Physics + MathPhysics & Math

# Math: Discovered, Invented, or Both?

Mario Livio explores math’s uncanny ability to describe, explain, and predict phenomena in the physical world.

ByThe Nature of RealityThe Nature of Reality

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“The miracle of the appropriateness of the language of mathematics to the formulation of the laws of physics is a wonderful gift which we neither understand nor deserve.”

Eugene Wigner wrote these words in his 1960 article “

The Unreasonable Effectiveness of Mathematics in the Natural Sciences .” The Nobel prize-winning physicist’s report still captures the uncanny ability of mathematics not only to describe and explain, but to predict phenomena in the physical world.

How is it possible that all the phenomena observed in classical electricity and magnetism can be explained by means of just four mathematical equations? Moreover, physicist James Clerk Maxwell (after whom those four equations of electromagnetism are named) showed in 1864 that the equations predicted that varying electric or magnetic fields should generate certain propagating waves. These waves—the familiar electromagnetic waves (which include light, radio waves, x-rays, etc.)—were eventually detected by the German physicist Heinrich Hertz in a series of experiments conducted in the late 1880s.

And if that is not enough, the modern mathematical theory which describes how light and matter interact, known as quantum electrodynamics (QED), is even more astonishing. In 2010 a group of physicists at Harvard University determined the magnetic moment of the electron (which measures how strongly the electron interacts with a magnetic field) to a precision of less than one part in a trillion. Calculations of the electron’s magnetic moment based on QED reached about the same precision and the two results agree! What is it that gives mathematics such incredible power?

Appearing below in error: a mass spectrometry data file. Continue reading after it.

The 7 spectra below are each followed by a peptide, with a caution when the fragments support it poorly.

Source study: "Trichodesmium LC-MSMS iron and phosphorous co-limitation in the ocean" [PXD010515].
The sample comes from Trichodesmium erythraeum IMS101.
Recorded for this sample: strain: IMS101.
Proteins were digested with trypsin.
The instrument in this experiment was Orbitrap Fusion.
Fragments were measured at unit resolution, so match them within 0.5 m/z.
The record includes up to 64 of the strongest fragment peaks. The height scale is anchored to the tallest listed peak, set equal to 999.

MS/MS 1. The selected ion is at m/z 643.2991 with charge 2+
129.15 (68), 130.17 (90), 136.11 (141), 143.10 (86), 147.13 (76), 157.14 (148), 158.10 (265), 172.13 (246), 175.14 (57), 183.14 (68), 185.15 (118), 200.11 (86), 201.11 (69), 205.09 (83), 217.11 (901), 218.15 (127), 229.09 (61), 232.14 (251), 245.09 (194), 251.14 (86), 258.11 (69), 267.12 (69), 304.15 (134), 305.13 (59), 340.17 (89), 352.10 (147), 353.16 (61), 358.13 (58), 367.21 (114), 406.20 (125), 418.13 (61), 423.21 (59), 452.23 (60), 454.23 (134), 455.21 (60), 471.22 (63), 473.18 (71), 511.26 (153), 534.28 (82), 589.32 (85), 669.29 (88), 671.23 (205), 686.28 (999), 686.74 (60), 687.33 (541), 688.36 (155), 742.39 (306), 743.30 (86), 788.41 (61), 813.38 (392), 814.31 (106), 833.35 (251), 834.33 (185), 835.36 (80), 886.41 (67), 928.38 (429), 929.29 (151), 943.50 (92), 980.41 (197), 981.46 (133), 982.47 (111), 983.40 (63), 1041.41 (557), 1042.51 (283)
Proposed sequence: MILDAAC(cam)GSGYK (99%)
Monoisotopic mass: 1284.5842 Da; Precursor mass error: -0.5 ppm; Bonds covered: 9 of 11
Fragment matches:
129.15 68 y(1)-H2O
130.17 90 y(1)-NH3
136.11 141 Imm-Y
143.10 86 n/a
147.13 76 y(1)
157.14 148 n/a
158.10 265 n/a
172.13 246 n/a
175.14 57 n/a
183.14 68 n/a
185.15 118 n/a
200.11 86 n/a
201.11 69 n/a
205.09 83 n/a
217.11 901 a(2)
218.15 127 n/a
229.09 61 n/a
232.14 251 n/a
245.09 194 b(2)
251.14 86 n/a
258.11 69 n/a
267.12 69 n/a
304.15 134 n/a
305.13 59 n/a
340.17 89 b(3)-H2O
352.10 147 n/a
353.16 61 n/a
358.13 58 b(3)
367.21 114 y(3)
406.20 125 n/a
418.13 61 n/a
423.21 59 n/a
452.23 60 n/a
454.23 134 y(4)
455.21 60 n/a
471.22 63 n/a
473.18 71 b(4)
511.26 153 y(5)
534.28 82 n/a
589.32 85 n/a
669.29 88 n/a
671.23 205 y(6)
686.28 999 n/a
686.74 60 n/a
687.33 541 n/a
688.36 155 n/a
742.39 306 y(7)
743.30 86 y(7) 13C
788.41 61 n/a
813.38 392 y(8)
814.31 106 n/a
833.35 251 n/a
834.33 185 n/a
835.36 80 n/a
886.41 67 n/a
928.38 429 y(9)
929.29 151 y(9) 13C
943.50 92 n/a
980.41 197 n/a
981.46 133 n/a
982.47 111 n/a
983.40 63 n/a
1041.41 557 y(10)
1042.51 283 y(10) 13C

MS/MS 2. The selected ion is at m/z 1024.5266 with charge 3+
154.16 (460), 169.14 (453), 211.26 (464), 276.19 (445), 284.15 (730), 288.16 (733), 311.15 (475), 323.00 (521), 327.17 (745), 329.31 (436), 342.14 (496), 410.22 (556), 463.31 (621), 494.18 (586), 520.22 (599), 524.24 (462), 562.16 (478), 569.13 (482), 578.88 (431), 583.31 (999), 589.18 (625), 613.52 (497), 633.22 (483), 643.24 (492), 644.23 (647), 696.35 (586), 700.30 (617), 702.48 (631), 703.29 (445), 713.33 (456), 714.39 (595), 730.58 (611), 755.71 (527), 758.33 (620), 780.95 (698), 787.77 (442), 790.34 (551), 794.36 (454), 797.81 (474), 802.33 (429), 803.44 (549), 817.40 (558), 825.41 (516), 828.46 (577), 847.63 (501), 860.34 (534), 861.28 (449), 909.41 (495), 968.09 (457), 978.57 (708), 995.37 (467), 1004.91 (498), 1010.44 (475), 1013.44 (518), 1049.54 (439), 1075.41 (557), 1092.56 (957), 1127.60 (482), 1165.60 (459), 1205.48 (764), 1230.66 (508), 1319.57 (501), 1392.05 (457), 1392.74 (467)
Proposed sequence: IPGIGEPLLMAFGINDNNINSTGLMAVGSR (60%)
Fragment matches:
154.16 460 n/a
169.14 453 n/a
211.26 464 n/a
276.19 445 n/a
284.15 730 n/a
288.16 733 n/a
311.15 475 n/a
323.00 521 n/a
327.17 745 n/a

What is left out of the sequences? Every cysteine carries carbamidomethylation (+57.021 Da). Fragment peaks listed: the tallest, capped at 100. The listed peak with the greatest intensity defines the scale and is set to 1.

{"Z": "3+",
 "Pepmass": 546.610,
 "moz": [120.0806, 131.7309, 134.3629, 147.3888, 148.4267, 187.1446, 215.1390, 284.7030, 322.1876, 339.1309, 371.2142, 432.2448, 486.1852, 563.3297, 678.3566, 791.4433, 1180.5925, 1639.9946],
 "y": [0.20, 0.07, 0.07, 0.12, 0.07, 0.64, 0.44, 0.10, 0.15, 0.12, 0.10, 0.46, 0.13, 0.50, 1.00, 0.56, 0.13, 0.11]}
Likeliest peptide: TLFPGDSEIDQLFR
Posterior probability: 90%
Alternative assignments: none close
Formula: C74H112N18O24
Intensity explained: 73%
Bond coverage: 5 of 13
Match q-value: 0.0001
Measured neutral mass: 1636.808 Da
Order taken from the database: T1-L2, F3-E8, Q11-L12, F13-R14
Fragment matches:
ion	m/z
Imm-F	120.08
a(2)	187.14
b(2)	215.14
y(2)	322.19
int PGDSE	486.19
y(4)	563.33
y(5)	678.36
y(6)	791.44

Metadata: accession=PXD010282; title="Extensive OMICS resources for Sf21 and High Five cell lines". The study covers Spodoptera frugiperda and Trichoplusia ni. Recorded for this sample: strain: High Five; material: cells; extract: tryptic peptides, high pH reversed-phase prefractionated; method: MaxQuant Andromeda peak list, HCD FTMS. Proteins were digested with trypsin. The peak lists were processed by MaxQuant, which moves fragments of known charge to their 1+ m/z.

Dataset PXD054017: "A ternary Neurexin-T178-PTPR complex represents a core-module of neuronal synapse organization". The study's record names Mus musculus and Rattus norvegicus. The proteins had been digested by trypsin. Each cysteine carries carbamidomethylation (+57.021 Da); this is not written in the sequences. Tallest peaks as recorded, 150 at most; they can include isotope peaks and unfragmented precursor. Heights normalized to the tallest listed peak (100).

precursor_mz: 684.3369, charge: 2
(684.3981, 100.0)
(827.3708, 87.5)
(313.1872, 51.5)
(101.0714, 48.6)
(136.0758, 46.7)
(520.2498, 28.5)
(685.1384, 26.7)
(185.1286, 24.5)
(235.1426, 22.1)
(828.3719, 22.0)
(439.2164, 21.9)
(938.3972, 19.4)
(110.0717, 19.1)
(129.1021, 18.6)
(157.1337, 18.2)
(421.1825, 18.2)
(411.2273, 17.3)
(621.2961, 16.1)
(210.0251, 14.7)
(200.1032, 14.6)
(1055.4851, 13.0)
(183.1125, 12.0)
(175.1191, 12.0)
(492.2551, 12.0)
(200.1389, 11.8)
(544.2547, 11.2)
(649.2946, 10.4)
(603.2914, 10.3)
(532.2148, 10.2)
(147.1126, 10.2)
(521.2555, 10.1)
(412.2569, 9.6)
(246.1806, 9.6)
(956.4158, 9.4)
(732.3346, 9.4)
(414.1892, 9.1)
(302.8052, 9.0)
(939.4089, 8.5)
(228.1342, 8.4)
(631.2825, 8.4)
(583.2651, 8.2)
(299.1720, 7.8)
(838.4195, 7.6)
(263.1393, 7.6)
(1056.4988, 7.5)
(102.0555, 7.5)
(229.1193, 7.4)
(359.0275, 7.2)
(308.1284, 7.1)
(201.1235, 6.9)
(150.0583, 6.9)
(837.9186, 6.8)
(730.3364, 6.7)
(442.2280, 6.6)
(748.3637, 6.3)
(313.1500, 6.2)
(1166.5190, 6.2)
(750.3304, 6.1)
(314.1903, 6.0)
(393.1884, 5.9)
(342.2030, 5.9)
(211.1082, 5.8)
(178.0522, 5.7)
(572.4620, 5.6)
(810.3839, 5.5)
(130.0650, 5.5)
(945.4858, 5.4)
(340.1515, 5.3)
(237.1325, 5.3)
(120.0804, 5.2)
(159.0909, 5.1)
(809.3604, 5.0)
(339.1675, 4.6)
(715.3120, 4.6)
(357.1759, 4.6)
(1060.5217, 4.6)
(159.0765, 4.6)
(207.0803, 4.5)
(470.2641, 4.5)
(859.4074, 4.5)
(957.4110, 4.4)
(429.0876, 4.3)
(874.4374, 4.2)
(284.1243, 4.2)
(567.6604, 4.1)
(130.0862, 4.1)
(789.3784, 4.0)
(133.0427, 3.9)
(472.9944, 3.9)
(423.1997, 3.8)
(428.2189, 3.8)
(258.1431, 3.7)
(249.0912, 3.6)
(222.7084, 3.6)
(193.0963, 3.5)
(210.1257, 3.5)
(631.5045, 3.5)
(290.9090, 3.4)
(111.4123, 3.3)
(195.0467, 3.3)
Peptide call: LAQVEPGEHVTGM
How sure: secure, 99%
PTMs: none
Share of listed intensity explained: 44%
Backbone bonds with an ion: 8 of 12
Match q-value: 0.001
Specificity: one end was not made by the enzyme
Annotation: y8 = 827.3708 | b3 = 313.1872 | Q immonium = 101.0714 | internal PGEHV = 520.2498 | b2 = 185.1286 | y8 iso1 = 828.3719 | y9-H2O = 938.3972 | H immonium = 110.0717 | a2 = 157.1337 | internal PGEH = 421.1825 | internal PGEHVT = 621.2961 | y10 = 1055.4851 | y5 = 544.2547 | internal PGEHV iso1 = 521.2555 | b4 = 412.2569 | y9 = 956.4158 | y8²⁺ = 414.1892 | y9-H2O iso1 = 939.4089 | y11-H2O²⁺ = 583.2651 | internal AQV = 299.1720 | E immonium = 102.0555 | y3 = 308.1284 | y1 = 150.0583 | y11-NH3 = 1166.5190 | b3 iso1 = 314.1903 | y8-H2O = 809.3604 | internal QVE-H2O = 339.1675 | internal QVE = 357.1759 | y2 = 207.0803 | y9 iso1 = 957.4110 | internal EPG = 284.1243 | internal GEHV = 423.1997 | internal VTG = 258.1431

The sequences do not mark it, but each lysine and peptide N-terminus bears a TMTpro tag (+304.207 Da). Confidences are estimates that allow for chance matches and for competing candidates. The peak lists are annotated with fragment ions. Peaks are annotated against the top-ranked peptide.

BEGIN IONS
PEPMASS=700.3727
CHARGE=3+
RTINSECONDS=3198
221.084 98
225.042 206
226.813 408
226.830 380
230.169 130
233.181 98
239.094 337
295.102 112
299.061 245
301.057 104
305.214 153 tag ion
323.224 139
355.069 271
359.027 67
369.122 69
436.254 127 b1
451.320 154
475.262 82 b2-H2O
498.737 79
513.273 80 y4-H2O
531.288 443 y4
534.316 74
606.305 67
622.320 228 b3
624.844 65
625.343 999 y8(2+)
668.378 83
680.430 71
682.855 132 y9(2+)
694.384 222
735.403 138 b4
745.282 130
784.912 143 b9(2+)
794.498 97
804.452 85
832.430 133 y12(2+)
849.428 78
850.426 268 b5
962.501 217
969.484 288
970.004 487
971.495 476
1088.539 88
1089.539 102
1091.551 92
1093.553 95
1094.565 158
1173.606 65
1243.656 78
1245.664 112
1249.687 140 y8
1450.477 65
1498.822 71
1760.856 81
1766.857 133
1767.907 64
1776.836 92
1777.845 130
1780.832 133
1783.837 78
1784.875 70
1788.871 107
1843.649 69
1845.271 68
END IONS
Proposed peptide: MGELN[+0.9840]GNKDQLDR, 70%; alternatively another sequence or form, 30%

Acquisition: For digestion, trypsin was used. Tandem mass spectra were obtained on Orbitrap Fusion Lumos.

The puzzle of the power of mathematics is in fact even more complex than the above examples from electromagnetism might suggest. There are actually two facets to the “unreasonable effectiveness,” one that I call active and another that I dub passive . The active facet refers to the fact that when scientists attempt to light their way through the labyrinth of natural phenomena, they use mathematics as their torch. In other words, at least some of the laws of nature are formulated in directly applicable mathematical terms. The mathematical entities, relations, and equations used in those laws were developed for a specific application. Newton, for instance, formulated the branch of mathematics known as calculus because he needed this tool for capturing motion and change, breaking them up into tiny frame-by-frame sequences. Similarly, string theorists today often develop the mathematical machinery they need.

Passive effectiveness, on the other hand, refers to cases in which mathematicians developed abstract branches of mathematics with absolutely no applications in mind; yet decades, or sometimes centuries later, physicists discovered that those theories provided necessary mathematical underpinnings for physical phenomena. Examples of passive effectiveness abound. Mathematician Bernhard Riemann, for example, discussed in the 1850s new types of geometries that you would encounter on surfaces curved like a sphere or a saddle (instead of the flat plane geometry that we learn in school). Then, when Einstein formulated his theory of General Relativity (in 1915), Riemann’s geometries turned out to be precisely the tool he needed!

At the core of this math mystery lies another argument that mathematicians, philosophers, and, most recently, cognitive scientists have had for a long time: Is math an invention of the human brain? Or does math exist in some abstract world, with humans merely discovering its truths? The debate about this question continues to rage today.

Personally, I believe that by asking simply whether mathematics is discovered or invented, we forget the possibility that mathematics is an intricate combination of inventions and discoveries. Indeed, I posit that humans invent the mathematical concepts—numbers, shapes, sets, lines, and so on—by abstracting them from the world around them. They then go on to discover the complex connections among the concepts that they had invented; these are the so-called theorems of mathematics.

I must admit that I do not know the full, compelling answer to the question of what is it that gives mathematics its stupendous powers. That remains a mystery.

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